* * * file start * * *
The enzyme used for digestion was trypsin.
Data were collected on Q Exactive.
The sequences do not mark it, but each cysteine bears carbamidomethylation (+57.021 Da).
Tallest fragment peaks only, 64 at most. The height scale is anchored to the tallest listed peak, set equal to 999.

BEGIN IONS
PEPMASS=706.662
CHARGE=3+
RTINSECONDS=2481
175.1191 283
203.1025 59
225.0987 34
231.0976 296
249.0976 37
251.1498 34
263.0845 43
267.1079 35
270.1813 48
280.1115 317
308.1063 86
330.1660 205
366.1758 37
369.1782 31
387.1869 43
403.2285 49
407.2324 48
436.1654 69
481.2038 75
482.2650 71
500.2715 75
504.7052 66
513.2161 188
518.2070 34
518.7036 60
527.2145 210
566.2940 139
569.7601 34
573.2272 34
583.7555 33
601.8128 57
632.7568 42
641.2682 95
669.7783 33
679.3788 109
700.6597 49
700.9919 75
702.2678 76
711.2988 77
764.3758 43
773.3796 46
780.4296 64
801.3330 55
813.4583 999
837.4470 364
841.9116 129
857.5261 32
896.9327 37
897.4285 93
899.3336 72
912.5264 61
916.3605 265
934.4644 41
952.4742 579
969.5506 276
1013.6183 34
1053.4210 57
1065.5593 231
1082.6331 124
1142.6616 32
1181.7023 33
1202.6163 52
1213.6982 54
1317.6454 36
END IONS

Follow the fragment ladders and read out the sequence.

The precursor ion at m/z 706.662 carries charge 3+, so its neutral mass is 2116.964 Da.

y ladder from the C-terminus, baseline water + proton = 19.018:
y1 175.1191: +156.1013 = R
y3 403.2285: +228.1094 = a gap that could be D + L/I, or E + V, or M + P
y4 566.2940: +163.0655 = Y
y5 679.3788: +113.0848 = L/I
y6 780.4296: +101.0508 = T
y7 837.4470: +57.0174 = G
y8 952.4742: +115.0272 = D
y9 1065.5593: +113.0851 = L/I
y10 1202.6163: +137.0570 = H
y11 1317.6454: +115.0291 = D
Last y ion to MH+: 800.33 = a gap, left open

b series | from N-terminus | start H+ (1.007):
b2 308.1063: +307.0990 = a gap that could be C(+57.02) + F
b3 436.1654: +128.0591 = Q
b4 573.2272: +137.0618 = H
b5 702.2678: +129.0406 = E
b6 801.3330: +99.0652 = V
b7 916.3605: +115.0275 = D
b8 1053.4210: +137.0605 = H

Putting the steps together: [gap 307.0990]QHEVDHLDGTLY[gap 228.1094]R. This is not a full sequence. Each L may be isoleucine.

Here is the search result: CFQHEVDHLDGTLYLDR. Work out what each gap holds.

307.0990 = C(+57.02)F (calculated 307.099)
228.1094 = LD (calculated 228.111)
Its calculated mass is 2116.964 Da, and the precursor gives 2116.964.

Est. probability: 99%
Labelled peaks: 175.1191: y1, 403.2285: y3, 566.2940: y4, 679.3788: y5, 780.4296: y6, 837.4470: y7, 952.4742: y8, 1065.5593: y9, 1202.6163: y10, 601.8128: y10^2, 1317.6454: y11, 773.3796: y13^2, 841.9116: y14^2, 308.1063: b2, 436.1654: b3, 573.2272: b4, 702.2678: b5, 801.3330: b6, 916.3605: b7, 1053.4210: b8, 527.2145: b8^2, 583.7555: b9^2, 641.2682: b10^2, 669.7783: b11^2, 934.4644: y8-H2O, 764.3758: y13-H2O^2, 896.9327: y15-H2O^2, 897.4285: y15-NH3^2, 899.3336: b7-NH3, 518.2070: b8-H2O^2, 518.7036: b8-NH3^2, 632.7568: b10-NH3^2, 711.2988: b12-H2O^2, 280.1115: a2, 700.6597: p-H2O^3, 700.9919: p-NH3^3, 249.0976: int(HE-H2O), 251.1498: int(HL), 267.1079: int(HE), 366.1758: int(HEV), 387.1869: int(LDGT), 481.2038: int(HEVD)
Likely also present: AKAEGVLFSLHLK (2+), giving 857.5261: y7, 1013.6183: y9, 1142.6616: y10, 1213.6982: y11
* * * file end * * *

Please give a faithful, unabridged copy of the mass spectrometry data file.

The enzyme used for digestion was trypsin.
Data were collected on Q Exactive.
The sequences do not mark it, but each cysteine bears carbamidomethylation (+57.021 Da).
Tallest fragment peaks only, 64 at most. The height scale is anchored to the tallest listed peak, set equal to 999.

BEGIN IONS
PEPMASS=706.662
CHARGE=3+
RTINSECONDS=2481
175.1191 283
203.1025 59
225.0987 34
231.0976 296
249.0976 37
251.1498 34
263.0845 43
267.1079 35
270.1813 48
280.1115 317
308.1063 86
330.1660 205
366.1758 37
369.1782 31
387.1869 43
403.2285 49
407.2324 48
436.1654 69
481.2038 75
482.2650 71
500.2715 75
504.7052 66
513.2161 188
518.2070 34
518.7036 60
527.2145 210
566.2940 139
569.7601 34
573.2272 34
583.7555 33
601.8128 57
632.7568 42
641.2682 95
669.7783 33
679.3788 109
700.6597 49
700.9919 75
702.2678 76
711.2988 77
764.3758 43
773.3796 46
780.4296 64
801.3330 55
813.4583 999
837.4470 364
841.9116 129
857.5261 32
896.9327 37
897.4285 93
899.3336 72
912.5264 61
916.3605 265
934.4644 41
952.4742 579
969.5506 276
1013.6183 34
1053.4210 57
1065.5593 231
1082.6331 124
1142.6616 32
1181.7023 33
1202.6163 52
1213.6982 54
1317.6454 36
END IONS

Follow the fragment ladders and read out the sequence.

The precursor ion at m/z 706.662 carries charge 3+, so its neutral mass is 2116.964 Da.

y ladder from the C-terminus, baseline water + proton = 19.018:
y1 175.1191: +156.1013 = R
y3 403.2285: +228.1094 = a gap that could be D + L/I, or E + V, or M + P
y4 566.2940: +163.0655 = Y
y5 679.3788: +113.0848 = L/I
y6 780.4296: +101.0508 = T
y7 837.4470: +57.0174 = G
y8 952.4742: +115.0272 = D
y9 1065.5593: +113.0851 = L/I
y10 1202.6163: +137.0570 = H
y11 1317.6454: +115.0291 = D
Last y ion to MH+: 800.33 = a gap, left open

b series | from N-terminus | start H+ (1.007):
b2 308.1063: +307.0990 = a gap that could be C(+57.02) + F
b3 436.1654: +128.0591 = Q
b4 573.2272: +137.0618 = H
b5 702.2678: +129.0406 = E
b6 801.3330: +99.0652 = V
b7 916.3605: +115.0275 = D
b8 1053.4210: +137.0605 = H

Putting the steps together: [gap 307.0990]QHEVDHLDGTLY[gap 228.1094]R. This is not a full sequence. Each L may be isoleucine.

Here is the search result: CFQHEVDHLDGTLYLDR. Work out what each gap holds.

307.0990 = C(+57.02)F (calculated 307.099)
228.1094 = LD (calculated 228.111)
Its calculated mass is 2116.964 Da, and the precursor gives 2116.964.

Est. probability: 99%
Labelled peaks: 175.1191: y1, 403.2285: y3, 566.2940: y4, 679.3788: y5, 780.4296: y6, 837.4470: y7, 952.4742: y8, 1065.5593: y9, 1202.6163: y10, 601.8128: y10^2, 1317.6454: y11, 773.3796: y13^2, 841.9116: y14^2, 308.1063: b2, 436.1654: b3, 573.2272: b4, 702.2678: b5, 801.3330: b6, 916.3605: b7, 1053.4210: b8, 527.2145: b8^2, 583.7555: b9^2, 641.2682: b10^2, 669.7783: b11^2, 934.4644: y8-H2O, 764.3758: y13-H2O^2, 896.9327: y15-H2O^2, 897.4285: y15-NH3^2, 899.3336: b7-NH3, 518.2070: b8-H2O^2, 518.7036: b8-NH3^2, 632.7568: b10-NH3^2, 711.2988: b12-H2O^2, 280.1115: a2, 700.6597: p-H2O^3, 700.9919: p-NH3^3, 249.0976: int(HE-H2O), 251.1498: int(HL), 267.1079: int(HE), 366.1758: int(HEV), 387.1869: int(LDGT), 481.2038: int(HEVD)
Likely also present: AKAEGVLFSLHLK (2+), giving 857.5261: y7, 1013.6183: y9, 1142.6616: y10, 1213.6982: y11